Prairie Birthday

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This is the text of Leopold's essay "Prairie Birthday" paired with beautiful images. This presentation can be used as a backdrop for public readings of the essay.


  • 1. On this SlideShare page, you will find several Power Point presentations, one for each of themost popular essays to read aloud from A Sand County Almanac at Aldo Leopold Weekendevents. Each presentation has the essay text right on the slides, paired with beautiful images thathelp add a visual element to public readings. Dave Winefske (Aldo Leopold Weekend eventplanner from Argyle, Wisconsin) gets credit for putting these together. Thanks Dave!A note on images within the presentations: we have only received permission to use theseimages within these presentations, as part of this event. You will see a photo credit slide as thelast image in every presentation. Please be sure to show that slide to your audience at leastonce, and if you dont mind leaving it up to show at the end of each essay, that is best. Also pleasenote that we do not have permission to use these images outside of Aldo Leopold Weekendreading event presentations. For example, the images that come from the Aldo LeopoldFoundation archive are not public domain, yet we see unauthorized uses of them all the time onthe internet. So, hopefully thats enough said on this topicif you have any questions, just let usknow. mail@aldoleopold.orgIf you download these presentations to use in your event, feel free to delete this intro slide beforeshowing to your audience.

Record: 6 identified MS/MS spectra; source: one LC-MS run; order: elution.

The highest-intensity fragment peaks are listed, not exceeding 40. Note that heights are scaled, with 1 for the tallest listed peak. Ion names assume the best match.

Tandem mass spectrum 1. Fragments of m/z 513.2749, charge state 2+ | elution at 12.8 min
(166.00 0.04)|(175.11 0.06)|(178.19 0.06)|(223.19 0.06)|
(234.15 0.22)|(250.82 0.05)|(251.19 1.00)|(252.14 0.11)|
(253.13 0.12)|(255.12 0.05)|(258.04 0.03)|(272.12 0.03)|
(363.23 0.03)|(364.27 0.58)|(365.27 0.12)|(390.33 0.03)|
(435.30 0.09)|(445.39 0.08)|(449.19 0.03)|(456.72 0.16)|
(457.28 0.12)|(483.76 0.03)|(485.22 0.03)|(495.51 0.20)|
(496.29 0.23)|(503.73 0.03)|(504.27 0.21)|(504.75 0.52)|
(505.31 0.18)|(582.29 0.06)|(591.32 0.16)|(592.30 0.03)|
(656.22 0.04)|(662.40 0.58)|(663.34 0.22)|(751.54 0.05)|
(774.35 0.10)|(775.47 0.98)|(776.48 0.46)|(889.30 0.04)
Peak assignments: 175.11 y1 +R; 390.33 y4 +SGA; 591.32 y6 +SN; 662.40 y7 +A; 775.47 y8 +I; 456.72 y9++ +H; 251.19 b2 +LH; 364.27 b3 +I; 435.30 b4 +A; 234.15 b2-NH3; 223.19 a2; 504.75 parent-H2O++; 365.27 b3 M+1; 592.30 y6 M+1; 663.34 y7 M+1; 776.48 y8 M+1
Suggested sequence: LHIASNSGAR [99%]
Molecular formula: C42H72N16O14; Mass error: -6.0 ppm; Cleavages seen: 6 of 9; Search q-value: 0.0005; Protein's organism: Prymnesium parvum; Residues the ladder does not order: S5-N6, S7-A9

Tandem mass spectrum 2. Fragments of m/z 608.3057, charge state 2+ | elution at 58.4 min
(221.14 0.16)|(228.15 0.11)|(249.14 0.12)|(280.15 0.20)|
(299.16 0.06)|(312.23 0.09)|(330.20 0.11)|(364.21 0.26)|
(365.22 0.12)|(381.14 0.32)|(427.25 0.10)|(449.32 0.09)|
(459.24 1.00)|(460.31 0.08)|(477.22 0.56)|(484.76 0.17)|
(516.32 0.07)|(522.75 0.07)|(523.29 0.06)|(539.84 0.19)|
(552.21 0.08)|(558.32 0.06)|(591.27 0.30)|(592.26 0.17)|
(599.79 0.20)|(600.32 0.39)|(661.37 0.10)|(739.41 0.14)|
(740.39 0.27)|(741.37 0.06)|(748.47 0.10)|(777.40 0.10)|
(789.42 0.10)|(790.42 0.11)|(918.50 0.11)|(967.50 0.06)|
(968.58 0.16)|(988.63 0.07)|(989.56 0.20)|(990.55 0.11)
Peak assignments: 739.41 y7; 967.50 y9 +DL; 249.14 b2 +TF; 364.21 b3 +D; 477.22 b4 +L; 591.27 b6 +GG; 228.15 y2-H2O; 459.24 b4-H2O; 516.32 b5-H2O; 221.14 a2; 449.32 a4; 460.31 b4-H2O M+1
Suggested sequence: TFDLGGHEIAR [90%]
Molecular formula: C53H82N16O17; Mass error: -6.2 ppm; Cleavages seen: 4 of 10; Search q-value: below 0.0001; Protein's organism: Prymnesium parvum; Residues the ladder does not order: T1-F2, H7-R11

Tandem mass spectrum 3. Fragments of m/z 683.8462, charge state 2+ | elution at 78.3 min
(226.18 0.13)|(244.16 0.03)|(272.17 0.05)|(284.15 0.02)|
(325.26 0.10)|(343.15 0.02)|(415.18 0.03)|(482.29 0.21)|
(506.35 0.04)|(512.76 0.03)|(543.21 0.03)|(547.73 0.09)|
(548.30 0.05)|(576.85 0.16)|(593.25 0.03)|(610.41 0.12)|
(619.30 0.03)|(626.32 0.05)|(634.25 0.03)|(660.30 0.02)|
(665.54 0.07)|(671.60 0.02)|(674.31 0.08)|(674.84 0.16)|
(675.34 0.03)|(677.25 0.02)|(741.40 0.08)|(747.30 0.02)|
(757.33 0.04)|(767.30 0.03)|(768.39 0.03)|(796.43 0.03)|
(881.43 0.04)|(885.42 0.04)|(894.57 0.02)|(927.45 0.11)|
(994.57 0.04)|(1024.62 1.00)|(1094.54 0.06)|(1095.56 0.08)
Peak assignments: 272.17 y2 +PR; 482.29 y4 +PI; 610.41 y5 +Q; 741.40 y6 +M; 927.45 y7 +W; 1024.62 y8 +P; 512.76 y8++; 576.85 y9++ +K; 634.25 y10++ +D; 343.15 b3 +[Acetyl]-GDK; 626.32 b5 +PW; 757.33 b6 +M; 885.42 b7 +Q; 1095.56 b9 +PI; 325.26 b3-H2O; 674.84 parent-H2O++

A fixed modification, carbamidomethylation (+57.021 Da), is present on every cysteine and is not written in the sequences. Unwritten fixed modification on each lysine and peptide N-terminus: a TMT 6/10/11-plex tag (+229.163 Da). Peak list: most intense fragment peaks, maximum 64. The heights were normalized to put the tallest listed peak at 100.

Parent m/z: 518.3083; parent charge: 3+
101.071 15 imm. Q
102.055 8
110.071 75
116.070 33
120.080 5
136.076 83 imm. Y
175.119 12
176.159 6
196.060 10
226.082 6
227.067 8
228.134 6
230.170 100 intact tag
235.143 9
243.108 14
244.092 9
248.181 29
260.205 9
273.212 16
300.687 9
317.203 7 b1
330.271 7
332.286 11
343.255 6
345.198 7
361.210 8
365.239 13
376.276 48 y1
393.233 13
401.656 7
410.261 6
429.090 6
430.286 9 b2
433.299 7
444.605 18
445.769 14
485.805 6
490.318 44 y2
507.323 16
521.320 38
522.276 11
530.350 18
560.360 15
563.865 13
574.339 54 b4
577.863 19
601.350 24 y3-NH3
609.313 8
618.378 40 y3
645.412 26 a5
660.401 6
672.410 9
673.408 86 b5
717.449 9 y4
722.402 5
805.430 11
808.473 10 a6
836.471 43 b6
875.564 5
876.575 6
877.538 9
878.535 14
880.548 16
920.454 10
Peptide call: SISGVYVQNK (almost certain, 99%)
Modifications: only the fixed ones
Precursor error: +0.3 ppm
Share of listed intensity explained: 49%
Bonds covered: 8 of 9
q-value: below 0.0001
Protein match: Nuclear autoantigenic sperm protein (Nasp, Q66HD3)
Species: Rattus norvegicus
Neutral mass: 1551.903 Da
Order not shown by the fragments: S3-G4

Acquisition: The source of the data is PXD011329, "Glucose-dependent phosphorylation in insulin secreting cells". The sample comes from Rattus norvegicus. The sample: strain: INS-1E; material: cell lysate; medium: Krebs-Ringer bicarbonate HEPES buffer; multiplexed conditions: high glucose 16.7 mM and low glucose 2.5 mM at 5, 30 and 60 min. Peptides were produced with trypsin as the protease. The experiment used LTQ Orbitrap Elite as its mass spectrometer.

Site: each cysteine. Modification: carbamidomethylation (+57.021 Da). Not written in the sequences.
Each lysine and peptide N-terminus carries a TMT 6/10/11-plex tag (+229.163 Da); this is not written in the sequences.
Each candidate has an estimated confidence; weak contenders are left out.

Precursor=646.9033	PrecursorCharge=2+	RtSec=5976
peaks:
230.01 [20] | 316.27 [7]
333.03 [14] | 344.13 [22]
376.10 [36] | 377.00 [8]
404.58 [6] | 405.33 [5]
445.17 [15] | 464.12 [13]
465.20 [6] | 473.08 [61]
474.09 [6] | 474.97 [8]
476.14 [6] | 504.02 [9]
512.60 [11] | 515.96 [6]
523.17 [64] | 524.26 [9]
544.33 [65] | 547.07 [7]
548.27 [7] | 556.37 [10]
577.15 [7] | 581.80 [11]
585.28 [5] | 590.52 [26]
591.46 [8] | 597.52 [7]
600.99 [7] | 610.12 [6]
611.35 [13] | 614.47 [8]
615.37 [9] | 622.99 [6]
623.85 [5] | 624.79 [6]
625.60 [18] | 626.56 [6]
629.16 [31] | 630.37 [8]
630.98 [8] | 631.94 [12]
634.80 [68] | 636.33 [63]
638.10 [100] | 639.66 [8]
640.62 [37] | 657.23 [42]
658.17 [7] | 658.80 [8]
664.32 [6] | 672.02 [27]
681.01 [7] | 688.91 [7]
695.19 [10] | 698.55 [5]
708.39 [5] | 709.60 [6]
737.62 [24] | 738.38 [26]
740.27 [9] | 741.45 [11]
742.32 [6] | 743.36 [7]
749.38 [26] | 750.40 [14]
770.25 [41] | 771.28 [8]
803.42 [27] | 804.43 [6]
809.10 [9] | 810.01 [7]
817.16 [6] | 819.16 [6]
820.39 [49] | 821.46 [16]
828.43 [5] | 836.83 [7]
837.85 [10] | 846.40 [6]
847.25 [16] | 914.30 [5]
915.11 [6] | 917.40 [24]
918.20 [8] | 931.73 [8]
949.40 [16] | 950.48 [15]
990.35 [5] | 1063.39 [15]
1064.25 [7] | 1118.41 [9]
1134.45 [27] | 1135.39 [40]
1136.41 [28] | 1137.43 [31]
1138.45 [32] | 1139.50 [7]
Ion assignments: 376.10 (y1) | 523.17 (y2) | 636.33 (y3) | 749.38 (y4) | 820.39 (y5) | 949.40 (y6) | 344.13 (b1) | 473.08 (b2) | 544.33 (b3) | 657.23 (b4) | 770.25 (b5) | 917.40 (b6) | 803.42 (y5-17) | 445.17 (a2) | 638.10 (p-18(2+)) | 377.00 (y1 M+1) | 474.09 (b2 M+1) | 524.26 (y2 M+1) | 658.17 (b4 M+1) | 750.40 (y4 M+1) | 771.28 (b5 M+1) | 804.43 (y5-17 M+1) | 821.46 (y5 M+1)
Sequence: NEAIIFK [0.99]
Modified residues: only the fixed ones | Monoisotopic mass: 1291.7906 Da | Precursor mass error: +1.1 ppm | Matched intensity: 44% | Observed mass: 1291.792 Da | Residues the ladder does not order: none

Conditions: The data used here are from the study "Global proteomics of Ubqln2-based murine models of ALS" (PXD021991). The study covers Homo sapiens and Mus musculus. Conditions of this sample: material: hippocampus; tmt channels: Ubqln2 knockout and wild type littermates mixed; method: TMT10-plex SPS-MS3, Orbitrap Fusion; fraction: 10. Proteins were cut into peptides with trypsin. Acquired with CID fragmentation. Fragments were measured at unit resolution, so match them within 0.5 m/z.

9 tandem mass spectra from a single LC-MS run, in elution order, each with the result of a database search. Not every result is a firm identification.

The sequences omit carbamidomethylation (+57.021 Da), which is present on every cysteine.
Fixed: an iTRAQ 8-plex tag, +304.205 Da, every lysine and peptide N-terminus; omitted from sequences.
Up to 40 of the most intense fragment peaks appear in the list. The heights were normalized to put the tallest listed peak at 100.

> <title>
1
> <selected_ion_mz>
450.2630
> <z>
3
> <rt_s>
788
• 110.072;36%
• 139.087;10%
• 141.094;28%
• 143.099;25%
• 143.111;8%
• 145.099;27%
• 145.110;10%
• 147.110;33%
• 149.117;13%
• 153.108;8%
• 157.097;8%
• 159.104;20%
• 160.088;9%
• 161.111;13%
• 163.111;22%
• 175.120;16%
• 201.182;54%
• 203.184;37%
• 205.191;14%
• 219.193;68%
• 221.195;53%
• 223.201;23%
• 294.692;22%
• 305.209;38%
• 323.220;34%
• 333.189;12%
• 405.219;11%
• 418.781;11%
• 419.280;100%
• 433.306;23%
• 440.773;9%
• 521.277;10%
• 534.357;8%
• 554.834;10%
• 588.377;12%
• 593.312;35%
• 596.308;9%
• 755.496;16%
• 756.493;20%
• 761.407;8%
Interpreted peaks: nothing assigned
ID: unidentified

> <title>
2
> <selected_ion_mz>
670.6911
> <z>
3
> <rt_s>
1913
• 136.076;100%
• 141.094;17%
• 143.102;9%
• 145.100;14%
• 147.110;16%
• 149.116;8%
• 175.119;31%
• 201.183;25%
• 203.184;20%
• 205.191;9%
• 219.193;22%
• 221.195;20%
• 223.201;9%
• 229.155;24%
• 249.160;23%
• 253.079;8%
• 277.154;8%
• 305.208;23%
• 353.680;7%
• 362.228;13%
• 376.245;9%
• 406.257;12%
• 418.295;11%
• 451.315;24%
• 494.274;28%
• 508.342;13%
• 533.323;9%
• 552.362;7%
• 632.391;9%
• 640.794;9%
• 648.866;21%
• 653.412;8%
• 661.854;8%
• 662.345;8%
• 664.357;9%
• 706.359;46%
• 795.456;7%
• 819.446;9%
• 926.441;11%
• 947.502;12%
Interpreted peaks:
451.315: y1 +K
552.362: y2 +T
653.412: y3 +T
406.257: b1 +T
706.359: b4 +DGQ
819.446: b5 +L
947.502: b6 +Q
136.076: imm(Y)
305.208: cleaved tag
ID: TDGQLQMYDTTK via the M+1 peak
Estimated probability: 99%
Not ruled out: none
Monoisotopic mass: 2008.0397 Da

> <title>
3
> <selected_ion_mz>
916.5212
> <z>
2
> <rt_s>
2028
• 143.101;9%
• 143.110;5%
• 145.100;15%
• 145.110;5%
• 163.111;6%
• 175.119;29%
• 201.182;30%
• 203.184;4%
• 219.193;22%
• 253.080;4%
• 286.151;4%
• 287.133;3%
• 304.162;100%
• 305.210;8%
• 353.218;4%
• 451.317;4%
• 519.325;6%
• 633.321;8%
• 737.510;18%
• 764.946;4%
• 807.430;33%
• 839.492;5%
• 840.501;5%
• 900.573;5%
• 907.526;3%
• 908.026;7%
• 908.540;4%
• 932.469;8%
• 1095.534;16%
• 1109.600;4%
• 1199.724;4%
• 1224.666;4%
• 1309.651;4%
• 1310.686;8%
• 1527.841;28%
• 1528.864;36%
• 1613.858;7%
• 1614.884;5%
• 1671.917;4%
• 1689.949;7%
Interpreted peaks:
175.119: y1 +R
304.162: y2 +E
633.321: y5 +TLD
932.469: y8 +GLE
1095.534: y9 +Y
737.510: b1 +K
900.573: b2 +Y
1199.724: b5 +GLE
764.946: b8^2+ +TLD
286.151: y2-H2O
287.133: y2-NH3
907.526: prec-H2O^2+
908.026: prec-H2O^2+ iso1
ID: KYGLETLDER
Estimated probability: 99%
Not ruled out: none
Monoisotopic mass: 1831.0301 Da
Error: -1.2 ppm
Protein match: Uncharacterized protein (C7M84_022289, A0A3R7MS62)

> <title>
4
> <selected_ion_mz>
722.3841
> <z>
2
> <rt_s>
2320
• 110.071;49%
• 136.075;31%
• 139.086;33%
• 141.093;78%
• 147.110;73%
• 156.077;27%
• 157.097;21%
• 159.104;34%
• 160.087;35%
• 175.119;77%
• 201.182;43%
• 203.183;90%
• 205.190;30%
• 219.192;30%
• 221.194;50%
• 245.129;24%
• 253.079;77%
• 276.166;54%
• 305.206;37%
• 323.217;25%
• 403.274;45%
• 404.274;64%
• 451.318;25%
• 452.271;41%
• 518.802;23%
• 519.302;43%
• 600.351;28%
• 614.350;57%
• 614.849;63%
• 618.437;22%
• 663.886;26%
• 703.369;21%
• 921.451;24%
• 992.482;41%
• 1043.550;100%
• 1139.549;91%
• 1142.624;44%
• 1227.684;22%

2. Prairie Birthday 3. During every week from April to September there are, on the average, tenwild plants coming into first bloom. In June as many as a dozen speciesmay burst their buds on a single day. 4. No man can heed all of these anniversaries; no man can ignore all ofthem. 5. He who steps unseeing on May dandelions may be hauled up short byAugust ragweed pollen; 6. he who ignores the ruddy haze of April elms may skid his caron the fallen corollas of June catalpas. 7. Tell me of what plant-birthday a man takes notice, and I shall tell you agood deal about his vocation, his hobbies, his hay fever, & the generallevel of his ecological education. 8. Every July I watch eagerly a certain countrygraveyard that I pass in driving to and from myfarm. It is time for a prairie birthday, and in onecorner of this graveyard lives a survivingcelebrant of that once important event. 9. It is an ordinary graveyard, bordered by the usualspruces, and studded with the usual pink graniteor white marble headstones, each with the usualSunday bouquet of red or pink geraniums. 10. It is extra-ordinary only in being triangular instead of square, and inharboring, within the sharp angle of its fence, a pin-point remnant of thenative prairie on which the grave-yard was established in the 1840s. 11. Heretofore unreachable by scythe or mower, this yard-square relic oforiginal Wisconsin gives birth, each July, to a man-high stalk of compassplant or Cut-leaf Silphium, spangled with saucer-sized yellow bloomsresembling sunflowers. 12. It is the sole remnant of this plant along this highway, and perhaps thesole remnant in the western half of our county. 13. What a thousand acres of Silphiums looked like when they tickled thebellies of the buffalo is a question never again to be answered, andperhaps not even asked. 14. This year I found the Silphium in first bloom on 24 July, a week later thanusual; during the last six years the average date was 15 July. 15. When I passed the graveyard again on 3 August, the fence had beenremoved by a road crew, and the Silphium cut. It is easy now to predictthe future; for a few years my Silphium will try in vain to rise above themowing machine, and then it will die. With it will die the prairie epoch. 16. The Highway Department says that 100,000 cars pass yearly over thisroute during the three summer months when the Silphium is in bloom. Inthem must ride at least 100,000 people who have taken what is calledhistory, and perhaps 25,000 who have taken what is called botany. 17. Yet I doubt whether a dozen have seen the Silphium, and of these hardlyone will notice its demise. 18. If I were to tell a preacher of the adjoining church that the road crew hasbeen burning history books in his cemetery, under the guise of mowingweeds, he would be amazed and uncomprehending. How could a weedbe a book? 19. This is one little episodein the funeral of thenative flora, which in turnis one episode in thefuneral of the floras ofthe world. 20. Mechanized man, oblivious of floras, is proud of his progress in cleaningup the landscape on which, willy nilly, he must live out his days. 21. It might be wise to prohibit at once all teaching of real botany and realhistory, lest some future citizen suffer qualms about the floristic price ofhis good life. 22. Thus it comes to pass that farm neighborhoods are good in proportion tothe poverty of their floras. My own farm was selected for its lack ofgoodness and its lack of highway; 23. indeed my whole neighborhood lies in a backwash of the River Progress. 24. My road is the original wagon track ofthe pioneers, innocent of grades orgravel, brushings or bulldozers. 25. My neighbors bring a sigh to the County Agent. Their fencerowsgo unshaven for years on end. Their marshes are neither dykednor drained. 26. As between going fishing andgoing forward, they are proneto prefer fishing. 27. Thus on week ends my floristic standard of living is that of thebackwoods, 28. while on week days Isubsist as best I can onthe flora of the universityfarms, the universitycampus, and theadjoining suburbs. 29. For a decade I have kept, for pastime, a record of the wild plant species infirst bloom on these two diverse areas: 30. Species FirstSuburb and BackwardBlooming In: Campus FarmApril1426May2959June 4370July 2556August914September 0 1Total visual diet:120 226 31. It is apparent that the backward farmers eye is nearly twice as well fed asthe eye of the university student or businessman. 32. Of course neither sees his flora asyet, so we are confronted by the twoalternatives already mentioned: eitherinsure the continued blindness of thepopulace, or examine the questionwhether we cannot have both progressand plants. 33. The shrinkage in the flora is due to a combination of clean-farming,woodlot grazing, & good roads. 34. Each of these necessary changes of course requires a larger reduction inthe acreage available for wild plants, but none of them requires, orbenefits by, the erasure of species from whole farms, townships, orcounties. 35. There are idle spots on every farm, and every highway is bordered by anidle strip as long as it is; keep cow, plow, and mower out of these idlespots, 36. and the full native flora, plus dozens of interesting stow-aways fromforeign parts, could be part of the normal environment of every citizen. 37. The outstanding conservator of the prairie flora, ironicallyenough, knows little and cares less about such frivolities: itis the railroad with its fenced right-of-way. 38. Many of these railroad fences were erected before the prairie had beenplowed. 39. Within these linear reservations, oblivious of cinders, soot, and annualclean-up fires, the prairie flora still splashes its calendar of colors, frompink shooting-star in May 40. to blue aster in October. I have long wished to confront some hard-boiledrailway president with the physical evidence of his soft-heartedness. Ihave not done so because I havent met one. 41. The railroads of course useflame-throwers and chemical sprays toclear the track of weeds, but the cost ofsuch necessary clearance is still too highto extend it much beyond the actual rails. 42. Perhaps further improvements are in the offing. The erasureof a human subspecies is largely painless-to us-if we knowlittle enough about it. 43. A dead Chinaman is of little import to us whose awareness of thingsChinese is bounded by an occasional dish of chow mein. 44. We grieve only for what we know. The erasure of Silphium from westernDane County is no cause for grief if one knows it only as a name in abotany book. 45. Silphium first became a personality to me when I tried to dig one up tomove to my farm. It was like digging an oak sapling. After half an hour ofhot grimy labor the root was still enlarging, like a great vertical sweet-potato. As far as I know, that Silphium root went clear through to bedrock.I got no Silphium, but I learned by what elaborate undergroundstrategems it contrives to weather the prairie drouths. 46. I next planted Silphium seeds, which are large, meaty, & taste likesunflower seeds. 47. They came up promptly, but after five years of waiting the seedlings arestill juvenile, and have not yet borne a flower-stalk. Perhaps it takes adecade for a Silphium to reach flowering age; how old, then, was my petplant in the cemetery? 48. It may have been older thanthe oldesttombstone, which is dated1850. 49. Perhaps it watched the fugitive Black Hawk retreatfrom the Madison lakes to the Wisconsin River; itstood on the route of that famous march. 50. Certainly it saw the successive funerals of the local pioneers as theyretired, one by one, to their repose beneath the bluestem. 51. I once saw a power shovel, while digging a roadsideditch, sever the sweet-potato root of a Silphiumplant. The root soon sprouted new leaves, andeventually it again produced a flower stalk. 52. This explains. why this plant, which never invades new ground, isnevertheless sometimes seen on recently graded roadsides. 53. Once established, it apparently withstands almost any kind of mutilationexcept continued grazing, mowing, or plowing. 54. Why does Silphium disappear from grazed areas? 55. I once saw a farmer turn his cows into a virgin prairie meadow previouslyused only sporadically for mowing wild hay. The cows cropped theSilphium to the ground before any other plant was visibly eaten at all. 56. One can imagine that the buffalo once had the same preference forSilphium, but he brooked no fences to confine his nibblings all summerlong to one meadow. 57. In short, the buffalos pasturing was discontinuous, and thereforetolerable to Silphium. It is a kind providence that has withheld a sense ofhistory from the thousands of species of plants and animals that haveexterminated each other to build the present world. The same kindprovidence now withholds it from us. 58. Few grieved when the last buffalo left Wisconsin, 59. and few will grieve when the lastSilphium follows him to the lushprairies of the never-never land. 60. Photo CreditsHistoric photographs: Aldo Leopold Foundation archivesA Sand County Almanac photographs by Michael SewellDavid Wisnefske, Sugar River Valley Pheasants Forever, Wisconsin Environmental Education Board, WisconsinEnvironmental Education Foundation, Argyle Land Ethic Academy (ALEA)UW Stevens Point Freckmann Herbarium, R. Freckmann, V.Kline, E. Judziewicz, K. Kohout, D. Lee, K Sytma, R.Kowal, P. Drobot, D. Woodland, A. Meeks, R. BiermanCurt Meine, (Aldo Leopold Biographer)Wisconsin Department of Natural Resources, Environmental Education for Kids (EEK)Hays Cummins, Miami of Ohio UniversityLeopold Education Project, Ed PembletonBird Pictures by Bill SchmokerPheasants Forever, Roger HillRuffed Grouse SocietyUS Fish and Wildlife Service and US Forest ServiceEric EngbretsonJames KurzOwen Gromme CollectionJohn White & Douglas CooperNational Oceanic and Atmospheric Administration (NOAA)Ohio State University Extension, Buckeye Yard and Garden OnlineNew Jersey University, John Muir Society,, and Labor Law Talk